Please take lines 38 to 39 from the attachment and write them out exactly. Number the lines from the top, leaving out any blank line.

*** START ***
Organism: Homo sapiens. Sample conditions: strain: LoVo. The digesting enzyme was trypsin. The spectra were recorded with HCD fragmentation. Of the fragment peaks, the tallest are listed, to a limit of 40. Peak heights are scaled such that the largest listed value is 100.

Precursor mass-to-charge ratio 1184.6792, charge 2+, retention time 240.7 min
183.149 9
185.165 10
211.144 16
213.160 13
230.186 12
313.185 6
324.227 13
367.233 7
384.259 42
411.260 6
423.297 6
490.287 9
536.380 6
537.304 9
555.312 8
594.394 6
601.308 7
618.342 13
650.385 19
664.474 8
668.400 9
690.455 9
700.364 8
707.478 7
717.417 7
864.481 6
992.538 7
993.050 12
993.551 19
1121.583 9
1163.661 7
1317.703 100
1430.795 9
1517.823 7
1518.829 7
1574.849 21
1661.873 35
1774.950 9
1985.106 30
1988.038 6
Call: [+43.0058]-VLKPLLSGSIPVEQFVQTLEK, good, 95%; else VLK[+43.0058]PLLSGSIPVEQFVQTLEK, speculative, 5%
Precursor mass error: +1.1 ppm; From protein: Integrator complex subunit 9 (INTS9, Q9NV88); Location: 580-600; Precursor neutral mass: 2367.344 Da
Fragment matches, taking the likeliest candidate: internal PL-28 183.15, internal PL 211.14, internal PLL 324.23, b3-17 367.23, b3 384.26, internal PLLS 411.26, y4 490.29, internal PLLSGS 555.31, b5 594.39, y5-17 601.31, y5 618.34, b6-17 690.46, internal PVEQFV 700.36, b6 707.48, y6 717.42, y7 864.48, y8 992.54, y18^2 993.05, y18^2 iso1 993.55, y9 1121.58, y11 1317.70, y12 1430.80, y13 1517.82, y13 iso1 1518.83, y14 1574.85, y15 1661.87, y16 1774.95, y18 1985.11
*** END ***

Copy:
1574.849 21
1661.873 35